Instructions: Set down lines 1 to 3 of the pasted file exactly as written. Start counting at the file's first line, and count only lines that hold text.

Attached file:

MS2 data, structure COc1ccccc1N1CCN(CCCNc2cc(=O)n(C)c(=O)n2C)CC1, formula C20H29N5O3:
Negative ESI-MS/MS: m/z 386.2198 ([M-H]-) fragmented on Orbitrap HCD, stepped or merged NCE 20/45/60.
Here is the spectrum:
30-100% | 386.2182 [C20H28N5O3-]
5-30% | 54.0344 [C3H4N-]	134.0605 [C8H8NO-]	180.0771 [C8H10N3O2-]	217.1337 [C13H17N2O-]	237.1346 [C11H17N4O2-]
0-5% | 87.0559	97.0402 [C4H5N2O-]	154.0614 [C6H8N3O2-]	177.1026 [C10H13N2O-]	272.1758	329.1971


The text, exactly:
MS2 data, structure COc1ccccc1N1CCN(CCCNc2cc(=O)n(C)c(=O)n2C)CC1, formula C20H29N5O3:
Negative ESI-MS/MS: m/z 386.2198 ([M-H]-) fragmented on Orbitrap HCD, stepped or merged NCE 20/45/60.
Here is the spectrum: